Separating Fact From Fiction: Debunking Myths Around CMMC 2.0

Separating Fact From Fiction: Debunking Myths Around CMMC 2.0

This article originally appeared on the ISACA blog

With more than 220,000 companies supporting the Department of Defense, the defense industrial base presents an enticing target for hackers, nation-states, and cybercriminals. On November 4, 2021, the Department of Defense announced that it would replace the Cybersecurity Maturity Model Certification (CMMC) 1.0 with CMMC 2.0. The new, streamlined framework exists “to protect the defense industrial base from increasingly frequent and complex cyberattacks.” 

In its new form, CMMC 2.0 aims to reduce red tape for small and medium-sized businesses, establish priorities for protecting DoD data, and foster cooperation between the defense industry and the DoD in combating cyber threats.

When introducing new compliance standards or revising existing regulations, the anticipation of changes can often create myths. Failing to separate fact from fiction can cause your organization to misunderstand how the compliance landscape will shift, leading to a failure to comply putting DoD contract eligibility and revenue at risk.

CMMC 2.0 Myth Busting 

We’ve collected four important myths to dispel regarding CMMC 2.0 that, if left unaddressed, could leave your organization unprepared and out of compliance.

Myth #1: CMMC is in limbo. 

During a six-month review process, the DoD gathered extensive commentary from the defense industry to develop CMMC 2.0. CMMC 2.0 will not be a contractual provision until the completion of the rulemaking process. The DoD expects to complete that phase within 9 to 24 months. It will then become a contract requirement.

Takeaway: CMMC 2.0 is moving forward. While contractors may feel they are in limbo due to the six-month review process, there are no indications that the DoD will fail to complete the rulemaking process within its window. 

Myth #2: Compliance will become less expensive under CMMC 2.0. 

CMMC 2.0 changed the assessment process, including the frequency and use of third parties. Instead of undergoing a third-party assessment, Level 1 companies under CMMC 2.0 will complete an annual self-assessment to cover specific elements outlined in the framework. Level 2 contractors will undergo a third-party assessment every three years, while Level 3 will be subject to government-led assessments. 

Takeaway: Level 1 contractors will not need to budget for additional third-party fees. Level 2 and Level 3 will need to set aside the budget to prepare and/or pay for third-party audits and support periodic audits by the government. 

Myth #3: It’s ok to wait until Level 3 requirements become public. 

While the exact requirements are under development, the government has stated that level 3 will require a subset of NIST SP 800-172. Furthermore, Level 2 will incorporate 110 practices from NIST SP 800-171. Also impacting the timeline for compliance will be the bottleneck of service providers eligible to perform 3rd Party Assessments for contractors who are required to have Level 2 Compliance. At the time of this article, there are only 8 service providers that are accredited 3PAOs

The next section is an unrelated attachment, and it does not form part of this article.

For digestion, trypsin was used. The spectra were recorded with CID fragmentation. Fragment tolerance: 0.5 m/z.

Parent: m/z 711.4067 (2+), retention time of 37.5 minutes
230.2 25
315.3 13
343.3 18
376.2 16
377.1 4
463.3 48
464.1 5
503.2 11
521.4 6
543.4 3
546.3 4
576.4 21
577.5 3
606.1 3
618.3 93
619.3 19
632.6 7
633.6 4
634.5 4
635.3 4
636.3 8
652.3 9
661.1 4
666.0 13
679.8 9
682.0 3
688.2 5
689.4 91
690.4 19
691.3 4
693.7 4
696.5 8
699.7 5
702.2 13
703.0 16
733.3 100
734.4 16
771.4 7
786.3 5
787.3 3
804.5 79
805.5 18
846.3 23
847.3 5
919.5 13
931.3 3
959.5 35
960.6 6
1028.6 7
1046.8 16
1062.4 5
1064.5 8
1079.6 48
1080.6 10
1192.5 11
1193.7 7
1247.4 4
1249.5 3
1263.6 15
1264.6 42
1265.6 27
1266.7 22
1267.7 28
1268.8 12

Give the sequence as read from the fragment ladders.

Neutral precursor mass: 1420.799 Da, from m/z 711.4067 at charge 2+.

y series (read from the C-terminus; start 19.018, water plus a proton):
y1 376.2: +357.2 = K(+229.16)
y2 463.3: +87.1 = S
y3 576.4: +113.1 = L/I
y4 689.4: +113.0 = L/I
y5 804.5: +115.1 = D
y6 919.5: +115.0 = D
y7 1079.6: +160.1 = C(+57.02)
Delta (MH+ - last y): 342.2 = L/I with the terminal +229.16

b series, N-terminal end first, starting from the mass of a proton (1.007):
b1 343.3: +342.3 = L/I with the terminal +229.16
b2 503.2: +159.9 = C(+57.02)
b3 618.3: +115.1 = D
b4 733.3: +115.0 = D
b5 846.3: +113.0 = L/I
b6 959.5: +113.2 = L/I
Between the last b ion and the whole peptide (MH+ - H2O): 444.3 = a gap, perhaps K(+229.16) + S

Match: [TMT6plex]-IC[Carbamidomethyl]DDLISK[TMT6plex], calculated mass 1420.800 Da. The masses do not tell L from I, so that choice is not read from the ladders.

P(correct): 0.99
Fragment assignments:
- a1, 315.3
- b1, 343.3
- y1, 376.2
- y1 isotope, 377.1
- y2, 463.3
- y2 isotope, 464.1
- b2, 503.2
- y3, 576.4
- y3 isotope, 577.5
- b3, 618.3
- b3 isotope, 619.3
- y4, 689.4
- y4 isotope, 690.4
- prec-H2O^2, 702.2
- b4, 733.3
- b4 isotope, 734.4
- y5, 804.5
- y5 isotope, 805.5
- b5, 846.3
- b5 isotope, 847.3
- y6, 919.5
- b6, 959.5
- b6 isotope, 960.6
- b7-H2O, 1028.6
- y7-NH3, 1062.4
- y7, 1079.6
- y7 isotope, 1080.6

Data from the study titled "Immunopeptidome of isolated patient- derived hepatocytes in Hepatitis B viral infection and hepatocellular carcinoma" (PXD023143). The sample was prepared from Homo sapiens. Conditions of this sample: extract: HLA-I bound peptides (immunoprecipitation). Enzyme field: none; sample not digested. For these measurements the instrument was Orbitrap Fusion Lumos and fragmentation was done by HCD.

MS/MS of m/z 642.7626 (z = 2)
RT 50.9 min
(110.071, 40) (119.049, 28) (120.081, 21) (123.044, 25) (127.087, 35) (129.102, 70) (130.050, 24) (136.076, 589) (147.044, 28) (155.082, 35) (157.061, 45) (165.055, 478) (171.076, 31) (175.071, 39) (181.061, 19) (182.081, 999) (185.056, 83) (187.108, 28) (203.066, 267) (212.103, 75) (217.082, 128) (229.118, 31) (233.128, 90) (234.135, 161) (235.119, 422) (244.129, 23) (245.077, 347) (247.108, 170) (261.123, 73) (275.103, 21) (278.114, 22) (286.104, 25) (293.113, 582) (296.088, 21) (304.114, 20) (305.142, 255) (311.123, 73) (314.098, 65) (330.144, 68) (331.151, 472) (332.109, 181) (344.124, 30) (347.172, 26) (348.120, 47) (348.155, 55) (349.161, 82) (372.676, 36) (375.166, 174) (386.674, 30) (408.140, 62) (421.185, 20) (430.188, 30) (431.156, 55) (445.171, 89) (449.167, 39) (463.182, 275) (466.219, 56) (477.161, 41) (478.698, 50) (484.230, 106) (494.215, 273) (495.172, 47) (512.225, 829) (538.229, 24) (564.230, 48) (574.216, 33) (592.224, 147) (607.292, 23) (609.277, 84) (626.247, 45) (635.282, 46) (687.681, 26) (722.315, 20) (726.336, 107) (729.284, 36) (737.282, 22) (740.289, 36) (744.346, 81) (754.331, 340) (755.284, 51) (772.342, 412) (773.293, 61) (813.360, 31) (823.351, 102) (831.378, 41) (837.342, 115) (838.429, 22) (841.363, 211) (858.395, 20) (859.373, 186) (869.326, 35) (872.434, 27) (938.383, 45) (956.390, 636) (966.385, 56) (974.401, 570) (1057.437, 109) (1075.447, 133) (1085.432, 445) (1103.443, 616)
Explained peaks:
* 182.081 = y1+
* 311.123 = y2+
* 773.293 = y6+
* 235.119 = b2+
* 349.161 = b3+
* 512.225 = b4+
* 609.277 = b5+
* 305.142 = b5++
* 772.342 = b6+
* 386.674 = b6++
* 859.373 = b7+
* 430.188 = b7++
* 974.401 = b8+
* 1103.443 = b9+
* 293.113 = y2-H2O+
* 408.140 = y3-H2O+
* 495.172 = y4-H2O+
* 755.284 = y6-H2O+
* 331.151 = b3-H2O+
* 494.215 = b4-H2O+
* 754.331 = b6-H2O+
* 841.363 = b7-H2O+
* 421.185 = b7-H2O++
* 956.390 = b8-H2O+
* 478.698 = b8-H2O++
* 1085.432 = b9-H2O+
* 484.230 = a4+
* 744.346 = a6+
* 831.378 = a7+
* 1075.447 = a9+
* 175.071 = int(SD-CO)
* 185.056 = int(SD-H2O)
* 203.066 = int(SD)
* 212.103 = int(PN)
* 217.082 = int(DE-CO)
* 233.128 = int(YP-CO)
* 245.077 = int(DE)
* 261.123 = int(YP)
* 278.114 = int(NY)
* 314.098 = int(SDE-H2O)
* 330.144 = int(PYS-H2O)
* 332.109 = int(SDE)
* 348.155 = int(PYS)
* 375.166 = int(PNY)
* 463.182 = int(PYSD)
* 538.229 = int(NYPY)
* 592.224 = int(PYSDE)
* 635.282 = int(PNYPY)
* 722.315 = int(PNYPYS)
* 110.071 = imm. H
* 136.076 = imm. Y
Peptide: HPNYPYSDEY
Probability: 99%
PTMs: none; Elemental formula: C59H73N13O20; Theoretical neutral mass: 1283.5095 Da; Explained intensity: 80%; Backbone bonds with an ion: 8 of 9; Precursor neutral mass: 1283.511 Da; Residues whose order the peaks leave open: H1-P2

Takeaway: Since Level 3 will rely on a subset of NIST SP 800-172, your company can use the time before the exact requirements become known to assess its ability to comply and begin vetting, selecting, and scheduling your 3PAO partner. 

Myth #4. Once finalized, CMMC 2.0 will apply retroactively. 

Existing DoD contracts will not receive a blanket modification to reflect CMMC 2.0 and its requirements. Instead, new or recompeted contracts will reflect CMMC 2.0. Taking the time to prepare now will allow your company to compete for new and existing contracts.

Takeaway: Since CMMC 2.0 will not apply retroactively, the compliance burden for contractors is a little lighter. However, having removed that burden, the government’s expectations regarding compliance for new or recompeted contracts will conceivably be higher. This justifies starting the compliance effort sooner rather than later.

The InfoSec Survival Guide: Achieving Continuous Compliance

Preparing for CMMC 2.0 Compliance

For companies that support the United States’ defense efforts, compliance with cybersecurity standards is a matter of national security and critical to maintaining defense contracts. 

While some aspects of CMMC 2.0 are under development, it’s not too early for your company to focus on achieving compliance by automating compliance management where you can centralize risk and compliance activities, measure your maturity, and increase visibility into status for executives. The final regulation implementing CMMC is expected in nine to 24 months. It can take up to 18 months for companies to get ready — compliance professionals don’t have as much time as they think.


Jason Sechrist is the Director of Compliance Solutions at AuditBoard, where he works with CIOs, CISOs, and IT compliance teams to help automate the administrative tasks of governance, risk, and compliance activities. He previously was the Global Head of Internal Audit and IT Compliance at Rackspace Managed Cloud Company, and started his GRC career with PwC in Silicon Valley. Connect with Jason on LinkedIn.